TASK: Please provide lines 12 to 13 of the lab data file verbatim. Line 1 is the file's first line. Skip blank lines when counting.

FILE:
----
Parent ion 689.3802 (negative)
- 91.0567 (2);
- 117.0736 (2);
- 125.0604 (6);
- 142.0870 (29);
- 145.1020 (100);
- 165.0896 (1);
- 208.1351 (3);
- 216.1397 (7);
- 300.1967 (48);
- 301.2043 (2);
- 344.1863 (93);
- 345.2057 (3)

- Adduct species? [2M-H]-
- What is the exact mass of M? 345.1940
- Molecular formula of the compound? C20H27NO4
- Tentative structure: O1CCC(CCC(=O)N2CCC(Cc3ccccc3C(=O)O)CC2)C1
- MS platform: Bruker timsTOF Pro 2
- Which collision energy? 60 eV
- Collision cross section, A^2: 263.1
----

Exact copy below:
- 344.1863 (93);
- 345.2057 (3)